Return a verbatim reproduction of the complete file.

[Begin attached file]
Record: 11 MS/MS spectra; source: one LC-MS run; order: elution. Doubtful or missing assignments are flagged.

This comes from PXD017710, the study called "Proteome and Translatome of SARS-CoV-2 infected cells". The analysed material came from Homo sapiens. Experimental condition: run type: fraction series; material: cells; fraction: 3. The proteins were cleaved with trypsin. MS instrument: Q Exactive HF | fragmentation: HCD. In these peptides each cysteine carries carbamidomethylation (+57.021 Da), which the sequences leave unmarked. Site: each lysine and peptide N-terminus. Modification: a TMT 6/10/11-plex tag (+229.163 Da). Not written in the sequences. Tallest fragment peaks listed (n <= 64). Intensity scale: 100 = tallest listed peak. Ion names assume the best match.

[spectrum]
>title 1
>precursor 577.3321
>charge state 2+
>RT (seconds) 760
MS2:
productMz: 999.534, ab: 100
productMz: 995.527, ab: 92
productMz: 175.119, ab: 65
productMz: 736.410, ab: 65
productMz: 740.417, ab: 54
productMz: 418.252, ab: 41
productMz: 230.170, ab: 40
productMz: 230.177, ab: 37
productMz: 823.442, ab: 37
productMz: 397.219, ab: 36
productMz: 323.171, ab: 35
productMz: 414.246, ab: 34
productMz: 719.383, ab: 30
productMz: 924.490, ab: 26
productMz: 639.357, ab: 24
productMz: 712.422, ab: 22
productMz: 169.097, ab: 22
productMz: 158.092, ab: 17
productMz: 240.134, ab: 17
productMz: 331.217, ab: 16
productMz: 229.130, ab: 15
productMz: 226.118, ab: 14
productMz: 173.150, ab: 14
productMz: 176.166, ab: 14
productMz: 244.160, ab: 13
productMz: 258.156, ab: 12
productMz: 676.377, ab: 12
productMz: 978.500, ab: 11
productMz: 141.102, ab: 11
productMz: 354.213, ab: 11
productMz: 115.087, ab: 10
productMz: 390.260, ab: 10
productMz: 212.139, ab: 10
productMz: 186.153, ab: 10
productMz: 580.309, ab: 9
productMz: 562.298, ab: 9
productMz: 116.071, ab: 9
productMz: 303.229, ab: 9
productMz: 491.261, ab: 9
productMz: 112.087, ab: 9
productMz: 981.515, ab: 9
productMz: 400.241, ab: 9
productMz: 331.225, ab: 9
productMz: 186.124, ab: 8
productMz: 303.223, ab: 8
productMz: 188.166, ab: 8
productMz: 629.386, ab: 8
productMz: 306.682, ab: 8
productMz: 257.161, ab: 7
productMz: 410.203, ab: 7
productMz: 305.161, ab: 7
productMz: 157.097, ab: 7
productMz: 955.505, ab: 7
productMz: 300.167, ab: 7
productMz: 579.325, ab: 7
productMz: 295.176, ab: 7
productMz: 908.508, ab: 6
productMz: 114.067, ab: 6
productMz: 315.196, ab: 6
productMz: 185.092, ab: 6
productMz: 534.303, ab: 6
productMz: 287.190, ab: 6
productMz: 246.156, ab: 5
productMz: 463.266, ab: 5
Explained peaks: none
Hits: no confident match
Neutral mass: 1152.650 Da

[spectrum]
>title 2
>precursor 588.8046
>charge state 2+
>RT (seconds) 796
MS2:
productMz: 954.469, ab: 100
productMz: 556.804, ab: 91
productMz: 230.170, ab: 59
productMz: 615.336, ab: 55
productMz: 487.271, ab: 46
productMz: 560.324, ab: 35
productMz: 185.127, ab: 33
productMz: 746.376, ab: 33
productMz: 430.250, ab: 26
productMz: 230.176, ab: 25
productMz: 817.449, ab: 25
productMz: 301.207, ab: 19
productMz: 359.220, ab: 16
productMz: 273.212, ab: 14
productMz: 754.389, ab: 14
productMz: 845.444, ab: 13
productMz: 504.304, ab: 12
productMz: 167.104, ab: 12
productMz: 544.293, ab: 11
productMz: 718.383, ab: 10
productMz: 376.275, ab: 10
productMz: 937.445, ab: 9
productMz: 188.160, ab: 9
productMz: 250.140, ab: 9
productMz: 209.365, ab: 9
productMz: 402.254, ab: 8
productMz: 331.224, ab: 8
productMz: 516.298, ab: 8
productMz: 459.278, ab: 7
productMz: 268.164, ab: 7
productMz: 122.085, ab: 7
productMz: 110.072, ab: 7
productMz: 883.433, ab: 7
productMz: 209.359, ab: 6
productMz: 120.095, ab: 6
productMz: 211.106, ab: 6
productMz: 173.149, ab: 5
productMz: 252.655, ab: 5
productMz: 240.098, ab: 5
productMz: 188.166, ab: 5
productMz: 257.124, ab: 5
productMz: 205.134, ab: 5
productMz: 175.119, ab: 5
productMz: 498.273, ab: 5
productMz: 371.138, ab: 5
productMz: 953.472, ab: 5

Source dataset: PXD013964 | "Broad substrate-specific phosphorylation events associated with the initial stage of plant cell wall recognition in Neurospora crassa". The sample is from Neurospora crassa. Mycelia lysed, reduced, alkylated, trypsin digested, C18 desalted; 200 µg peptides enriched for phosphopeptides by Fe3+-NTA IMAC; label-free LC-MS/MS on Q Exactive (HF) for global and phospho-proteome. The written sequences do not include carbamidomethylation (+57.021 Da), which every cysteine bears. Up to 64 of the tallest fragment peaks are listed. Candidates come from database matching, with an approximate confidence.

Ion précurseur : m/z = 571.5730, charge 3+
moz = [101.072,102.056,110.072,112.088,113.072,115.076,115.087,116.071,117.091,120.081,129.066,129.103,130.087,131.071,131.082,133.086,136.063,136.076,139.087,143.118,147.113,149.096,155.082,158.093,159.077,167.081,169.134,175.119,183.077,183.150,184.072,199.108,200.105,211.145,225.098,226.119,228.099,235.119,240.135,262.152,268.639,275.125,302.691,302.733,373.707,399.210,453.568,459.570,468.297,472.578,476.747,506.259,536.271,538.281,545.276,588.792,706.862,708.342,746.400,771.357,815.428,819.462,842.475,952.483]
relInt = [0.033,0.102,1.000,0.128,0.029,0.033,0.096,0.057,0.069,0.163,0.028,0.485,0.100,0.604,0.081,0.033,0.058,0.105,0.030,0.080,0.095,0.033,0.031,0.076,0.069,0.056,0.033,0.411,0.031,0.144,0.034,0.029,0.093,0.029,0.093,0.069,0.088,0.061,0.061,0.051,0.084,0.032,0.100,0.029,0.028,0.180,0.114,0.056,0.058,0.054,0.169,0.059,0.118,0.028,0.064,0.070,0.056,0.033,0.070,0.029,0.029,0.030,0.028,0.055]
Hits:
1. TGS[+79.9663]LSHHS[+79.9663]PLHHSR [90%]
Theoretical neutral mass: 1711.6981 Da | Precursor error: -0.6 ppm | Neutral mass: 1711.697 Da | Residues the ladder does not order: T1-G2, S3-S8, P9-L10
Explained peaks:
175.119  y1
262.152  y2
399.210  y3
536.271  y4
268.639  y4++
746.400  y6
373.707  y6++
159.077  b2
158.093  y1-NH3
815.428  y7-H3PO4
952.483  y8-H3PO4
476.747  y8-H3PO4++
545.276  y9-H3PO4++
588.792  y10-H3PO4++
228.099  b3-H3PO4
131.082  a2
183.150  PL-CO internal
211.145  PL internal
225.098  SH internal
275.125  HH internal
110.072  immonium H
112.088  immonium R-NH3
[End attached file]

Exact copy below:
Record: 11 MS/MS spectra; source: one LC-MS run; order: elution. Doubtful or missing assignments are flagged.

This comes from PXD017710, the study called "Proteome and Translatome of SARS-CoV-2 infected cells". The analysed material came from Homo sapiens. Experimental condition: run type: fraction series; material: cells; fraction: 3. The proteins were cleaved with trypsin. MS instrument: Q Exactive HF | fragmentation: HCD. In these peptides each cysteine carries carbamidomethylation (+57.021 Da), which the sequences leave unmarked. Site: each lysine and peptide N-terminus. Modification: a TMT 6/10/11-plex tag (+229.163 Da). Not written in the sequences. Tallest fragment peaks listed (n <= 64). Intensity scale: 100 = tallest listed peak. Ion names assume the best match.

[spectrum]
>title 1
>precursor 577.3321
>charge state 2+
>RT (seconds) 760
MS2:
productMz: 999.534, ab: 100
productMz: 995.527, ab: 92
productMz: 175.119, ab: 65
productMz: 736.410, ab: 65
productMz: 740.417, ab: 54
productMz: 418.252, ab: 41
productMz: 230.170, ab: 40
productMz: 230.177, ab: 37
productMz: 823.442, ab: 37
productMz: 397.219, ab: 36
productMz: 323.171, ab: 35
productMz: 414.246, ab: 34
productMz: 719.383, ab: 30
productMz: 924.490, ab: 26
productMz: 639.357, ab: 24
productMz: 712.422, ab: 22
productMz: 169.097, ab: 22
productMz: 158.092, ab: 17
productMz: 240.134, ab: 17
productMz: 331.217, ab: 16
productMz: 229.130, ab: 15
productMz: 226.118, ab: 14
productMz: 173.150, ab: 14
productMz: 176.166, ab: 14
productMz: 244.160, ab: 13
productMz: 258.156, ab: 12
productMz: 676.377, ab: 12
productMz: 978.500, ab: 11
productMz: 141.102, ab: 11
productMz: 354.213, ab: 11
productMz: 115.087, ab: 10
productMz: 390.260, ab: 10
productMz: 212.139, ab: 10
productMz: 186.153, ab: 10
productMz: 580.309, ab: 9
productMz: 562.298, ab: 9
productMz: 116.071, ab: 9
productMz: 303.229, ab: 9
productMz: 491.261, ab: 9
productMz: 112.087, ab: 9
productMz: 981.515, ab: 9
productMz: 400.241, ab: 9
productMz: 331.225, ab: 9
productMz: 186.124, ab: 8
productMz: 303.223, ab: 8
productMz: 188.166, ab: 8
productMz: 629.386, ab: 8
productMz: 306.682, ab: 8
productMz: 257.161, ab: 7
productMz: 410.203, ab: 7
productMz: 305.161, ab: 7
productMz: 157.097, ab: 7
productMz: 955.505, ab: 7
productMz: 300.167, ab: 7
productMz: 579.325, ab: 7
productMz: 295.176, ab: 7
productMz: 908.508, ab: 6
productMz: 114.067, ab: 6
productMz: 315.196, ab: 6
productMz: 185.092, ab: 6
productMz: 534.303, ab: 6
productMz: 287.190, ab: 6
productMz: 246.156, ab: 5
productMz: 463.266, ab: 5
Explained peaks: none
Hits: no confident match
Neutral mass: 1152.650 Da

[spectrum]
>title 2
>precursor 588.8046
>charge state 2+
>RT (seconds) 796
MS2:
productMz: 954.469, ab: 100
productMz: 556.804, ab: 91
productMz: 230.170, ab: 59
productMz: 615.336, ab: 55
productMz: 487.271, ab: 46
productMz: 560.324, ab: 35
productMz: 185.127, ab: 33
productMz: 746.376, ab: 33
productMz: 430.250, ab: 26
productMz: 230.176, ab: 25
productMz: 817.449, ab: 25
productMz: 301.207, ab: 19
productMz: 359.220, ab: 16
productMz: 273.212, ab: 14
productMz: 754.389, ab: 14
productMz: 845.444, ab: 13
productMz: 504.304, ab: 12
productMz: 167.104, ab: 12
productMz: 544.293, ab: 11
productMz: 718.383, ab: 10
productMz: 376.275, ab: 10
productMz: 937.445, ab: 9
productMz: 188.160, ab: 9
productMz: 250.140, ab: 9
productMz: 209.365, ab: 9
productMz: 402.254, ab: 8
productMz: 331.224, ab: 8
productMz: 516.298, ab: 8
productMz: 459.278, ab: 7
productMz: 268.164, ab: 7
productMz: 122.085, ab: 7
productMz: 110.072, ab: 7
productMz: 883.433, ab: 7
productMz: 209.359, ab: 6
productMz: 120.095, ab: 6
productMz: 211.106, ab: 6
productMz: 173.149, ab: 5
productMz: 252.655, ab: 5
productMz: 240.098, ab: 5
productMz: 188.166, ab: 5
productMz: 257.124, ab: 5
productMz: 205.134, ab: 5
productMz: 175.119, ab: 5
productMz: 498.273, ab: 5
productMz: 371.138, ab: 5
productMz: 953.472, ab: 5

Source dataset: PXD013964 | "Broad substrate-specific phosphorylation events associated with the initial stage of plant cell wall recognition in Neurospora crassa". The sample is from Neurospora crassa. Mycelia lysed, reduced, alkylated, trypsin digested, C18 desalted; 200 µg peptides enriched for phosphopeptides by Fe3+-NTA IMAC; label-free LC-MS/MS on Q Exactive (HF) for global and phospho-proteome. The written sequences do not include carbamidomethylation (+57.021 Da), which every cysteine bears. Up to 64 of the tallest fragment peaks are listed. Candidates come from database matching, with an approximate confidence.

Ion précurseur : m/z = 571.5730, charge 3+
moz = [101.072,102.056,110.072,112.088,113.072,115.076,115.087,116.071,117.091,120.081,129.066,129.103,130.087,131.071,131.082,133.086,136.063,136.076,139.087,143.118,147.113,149.096,155.082,158.093,159.077,167.081,169.134,175.119,183.077,183.150,184.072,199.108,200.105,211.145,225.098,226.119,228.099,235.119,240.135,262.152,268.639,275.125,302.691,302.733,373.707,399.210,453.568,459.570,468.297,472.578,476.747,506.259,536.271,538.281,545.276,588.792,706.862,708.342,746.400,771.357,815.428,819.462,842.475,952.483]
relInt = [0.033,0.102,1.000,0.128,0.029,0.033,0.096,0.057,0.069,0.163,0.028,0.485,0.100,0.604,0.081,0.033,0.058,0.105,0.030,0.080,0.095,0.033,0.031,0.076,0.069,0.056,0.033,0.411,0.031,0.144,0.034,0.029,0.093,0.029,0.093,0.069,0.088,0.061,0.061,0.051,0.084,0.032,0.100,0.029,0.028,0.180,0.114,0.056,0.058,0.054,0.169,0.059,0.118,0.028,0.064,0.070,0.056,0.033,0.070,0.029,0.029,0.030,0.028,0.055]
Hits:
1. TGS[+79.9663]LSHHS[+79.9663]PLHHSR [90%]
Theoretical neutral mass: 1711.6981 Da | Precursor error: -0.6 ppm | Neutral mass: 1711.697 Da | Residues the ladder does not order: T1-G2, S3-S8, P9-L10
Explained peaks:
175.119  y1
262.152  y2
399.210  y3
536.271  y4
268.639  y4++
746.400  y6
373.707  y6++
159.077  b2
158.093  y1-NH3
815.428  y7-H3PO4
952.483  y8-H3PO4
476.747  y8-H3PO4++
545.276  y9-H3PO4++
588.792  y10-H3PO4++
228.099  b3-H3PO4
131.082  a2
183.150  PL-CO internal
211.145  PL internal
225.098  SH internal
275.125  HH internal
110.072  immonium H
112.088  immonium R-NH3